Foreign Secretary Boris Johnson has pledged support for the Turkish government after a military-led coup gripped the country, leading to the death of at least 90 people over Friday night.
By Saturday morning, at least 1,563 military personnel had been detained as a section of the country’s armed forces attempted to overthrow President Recep Tayyip Erdogan and his government.
Only a few days into his new role as Foreign Secretary, Boris Johnson tweeted that he had spoken to his foreign counterpart to assure him of the UK’s support for Erdogan – who, his government says, is in a secure undisclosed location.
On Friday night Johnson tweeted that he was “very concerned” by the events and that the British embassy was “monitoring the situation closely”.
As fighting broke out with gunfire and explosions in Ankara and Istanbul – including reports of shooting near the tourist resort of Marmaris – a number of major access roads were closed and some flights to the country had been diverted or cancelled.
On Saturday morning, the Foreign Office continued to advise Britons in Turkey to “stay indoors, avoid public places, in particular demonstrations, and remain vigilant,” even though the situation in the capital appeared to have quietened down.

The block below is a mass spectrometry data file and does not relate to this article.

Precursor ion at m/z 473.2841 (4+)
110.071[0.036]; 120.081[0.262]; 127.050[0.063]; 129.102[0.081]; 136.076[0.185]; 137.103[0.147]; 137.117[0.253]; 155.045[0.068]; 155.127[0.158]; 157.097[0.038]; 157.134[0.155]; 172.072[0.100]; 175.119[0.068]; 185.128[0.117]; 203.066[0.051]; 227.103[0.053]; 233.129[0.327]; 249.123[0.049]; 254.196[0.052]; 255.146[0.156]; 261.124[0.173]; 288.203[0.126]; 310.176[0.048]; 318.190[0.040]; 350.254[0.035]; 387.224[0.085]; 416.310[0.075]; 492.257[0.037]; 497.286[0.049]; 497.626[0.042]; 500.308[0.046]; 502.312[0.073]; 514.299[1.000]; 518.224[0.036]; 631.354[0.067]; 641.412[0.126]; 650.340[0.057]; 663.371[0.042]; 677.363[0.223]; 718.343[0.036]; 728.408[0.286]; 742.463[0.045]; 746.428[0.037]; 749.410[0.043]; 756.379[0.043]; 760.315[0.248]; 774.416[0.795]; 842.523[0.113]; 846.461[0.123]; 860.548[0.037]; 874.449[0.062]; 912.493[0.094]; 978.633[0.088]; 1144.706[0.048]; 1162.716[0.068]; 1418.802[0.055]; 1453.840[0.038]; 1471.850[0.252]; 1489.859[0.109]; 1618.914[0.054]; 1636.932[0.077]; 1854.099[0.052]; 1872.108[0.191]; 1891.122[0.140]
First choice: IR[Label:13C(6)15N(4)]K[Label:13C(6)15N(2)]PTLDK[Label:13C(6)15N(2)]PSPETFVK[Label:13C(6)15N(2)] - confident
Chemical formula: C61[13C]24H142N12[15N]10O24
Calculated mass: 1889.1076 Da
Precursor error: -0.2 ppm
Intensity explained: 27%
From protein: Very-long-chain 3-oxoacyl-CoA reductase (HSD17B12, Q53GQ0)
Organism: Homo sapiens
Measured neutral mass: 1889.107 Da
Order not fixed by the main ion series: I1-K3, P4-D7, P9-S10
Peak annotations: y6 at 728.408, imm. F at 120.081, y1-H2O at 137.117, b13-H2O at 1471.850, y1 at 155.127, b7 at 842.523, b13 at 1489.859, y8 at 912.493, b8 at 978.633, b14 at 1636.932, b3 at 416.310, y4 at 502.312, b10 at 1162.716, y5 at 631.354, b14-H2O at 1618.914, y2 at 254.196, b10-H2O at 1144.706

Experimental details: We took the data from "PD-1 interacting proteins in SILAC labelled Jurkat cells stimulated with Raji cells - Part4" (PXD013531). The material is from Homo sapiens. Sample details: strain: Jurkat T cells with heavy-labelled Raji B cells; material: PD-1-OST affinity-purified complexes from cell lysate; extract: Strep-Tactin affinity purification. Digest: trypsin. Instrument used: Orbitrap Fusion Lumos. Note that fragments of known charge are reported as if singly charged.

Erdogan denied the coup had been successful and threatened punishments for those responsible. In a statement provided by his office, he said: “They will pay a heavy price for their treason to Turkey.
“Those who stain the military’s reputation must leave. The process has started today, and it will continue just as we fight other terrorist groups.”
The state-run news agency, Anadolu, said military chief of staff General Hulusi Akar is taking over the command of the operation against the coup plotters and government officials described Turks taking to the streets overnight to confront the troops attempting to take over the country.
Television footage showed images of destruction at the parliament, which according to a politician was targeted by three bombs, with broken glass and other debris strewn across a lobby leading to the assembly hall.
The chaos capped a period of political turmoil in Turkey which critics blamed on Erdogan’s increasingly authoritarian rule, which has included a government shake-up, a crackdown on dissidents and opposition media and renewed conflict in the mainly Kurdish areas of the south-east.
Turkey, a Nato member, is a key partner in US-led efforts to defeat the Islamic State group, and has allowed American jets to use its Incirlik air base to fly missions against the extremists in nearby Syria and Iraq.